By Carol Kaufman Newman
This is our second JOFA Journal devoted to weddings. In the few years since our first issue there have been so many innovations that we felt that the subject deserved another look. For me personally, this comes at an auspicious time since this June my husband and I will celebrate our 40th anniversary.
I would like to take a look back at my own wedding—June, 1963. Two prominent rabbis officiated: one was the leader of a large congregation in Manhattan and the other was a dean at Yeshiva University. Men and women sat together at the ceremony and at the dinner. My bedeken was a private affair with just the rabbis and immediate families in attendance (very different from today). Nobody stood as I walked down the aisle. My parents left me before I reached the chuppah and my future husband came to meet me as we walked to the chuppah together. I circled him three times. He gave me a ring while saying the traditional formula. The two rabbis said the sheva berachot. The ketubah was read by yet another rabbi. The groom broke the glass and everyone shouted mazal tov. We were husband and wife. It was a beautiful ceremony but one in which I played almost no role and in which no other women participated at all.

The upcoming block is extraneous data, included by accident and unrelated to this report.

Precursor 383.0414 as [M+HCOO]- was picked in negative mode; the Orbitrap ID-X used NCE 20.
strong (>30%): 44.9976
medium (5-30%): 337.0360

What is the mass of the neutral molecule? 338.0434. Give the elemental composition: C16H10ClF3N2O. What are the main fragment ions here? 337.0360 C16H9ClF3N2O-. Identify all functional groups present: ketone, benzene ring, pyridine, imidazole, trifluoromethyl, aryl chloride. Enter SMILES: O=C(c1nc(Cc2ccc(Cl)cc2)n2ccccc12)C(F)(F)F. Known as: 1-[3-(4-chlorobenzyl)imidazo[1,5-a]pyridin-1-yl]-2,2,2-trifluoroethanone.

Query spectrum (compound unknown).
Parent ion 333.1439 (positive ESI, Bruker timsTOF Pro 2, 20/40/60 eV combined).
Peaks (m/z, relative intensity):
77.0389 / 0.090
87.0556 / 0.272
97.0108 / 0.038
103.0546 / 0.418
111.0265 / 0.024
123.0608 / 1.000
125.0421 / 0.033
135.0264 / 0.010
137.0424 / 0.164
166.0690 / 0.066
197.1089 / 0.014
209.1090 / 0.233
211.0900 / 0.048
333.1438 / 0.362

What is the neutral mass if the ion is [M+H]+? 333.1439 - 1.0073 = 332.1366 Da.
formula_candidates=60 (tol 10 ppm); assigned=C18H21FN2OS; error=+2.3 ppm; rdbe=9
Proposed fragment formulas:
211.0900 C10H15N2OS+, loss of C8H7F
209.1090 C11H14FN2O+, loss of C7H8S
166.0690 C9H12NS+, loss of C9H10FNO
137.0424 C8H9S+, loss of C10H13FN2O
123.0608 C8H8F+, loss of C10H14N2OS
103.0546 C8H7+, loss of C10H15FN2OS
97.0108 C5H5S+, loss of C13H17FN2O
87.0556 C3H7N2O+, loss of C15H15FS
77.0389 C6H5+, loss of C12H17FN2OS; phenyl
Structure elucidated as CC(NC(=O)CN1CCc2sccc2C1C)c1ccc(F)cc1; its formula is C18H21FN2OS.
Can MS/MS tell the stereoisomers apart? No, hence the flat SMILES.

I have witnessed such incredible changes. About ten years ago, one of my dearest friends, who lives in Jerusalem, called me to say that her name would be in her daughter’s ketubah. What a moment it was for us both as she turned and smiled at me from under the chuppah at the mention of her name along with her husband’s. Since then I have seen brides give rings while saying special meaningful verses, and I have seen brides respond to the grooms’ giving of the ring. I have watched as brides put a tallit or kittel on the groom and I have heard women read the ketubah. I have had the joy of hearing my own sister (the shadchanit/matchmaker) say one of the sheva berachot after the dinner at my daughter’s wedding. I have also had the privilege of seeing my name in both my daughters’ ketubot. The Jewish wedding ceremony is becoming a partnership, a blueprint for what we hope the couple’s future marriage will be. Women, who in the past played a passive role, are now taking an active role.
When I was growing up we were taught that we should be like Hannah. She was our most significant role model.
"...וחנה היא מדברת על לבה רק שפתיה נעות, וקולה לא ישמע"
“Now Hannah spoke in her heart; only her lips moved but her voice was not heard.” (First Book of Samuel 1:13)
Similarly, in the wedding ceremony, we were taught that there was no need for the bride to be heard, that her silence was sufficient to signal her assent. As I read through the articles in this wedding issue I realized that there is another paradigm we can follow. As women begin to assume a larger role in their marriage ceremonies they come closer to fulfilling the wonderful prophecy of Jeremiah that we recite twice at every Jewish wedding:
"מהרה... ישמע בהרי יהודה ובחצות ירושלם, קול ששון וקול שמחה, קול חתן וקול כלה"
“Soon…let there be heard in the cities of Judah and the outskirts of Jerusalem, the voice of happiness, the voice of joy, the voice of the groom, the voice of the bride.” (Jeremiah 33:10-11)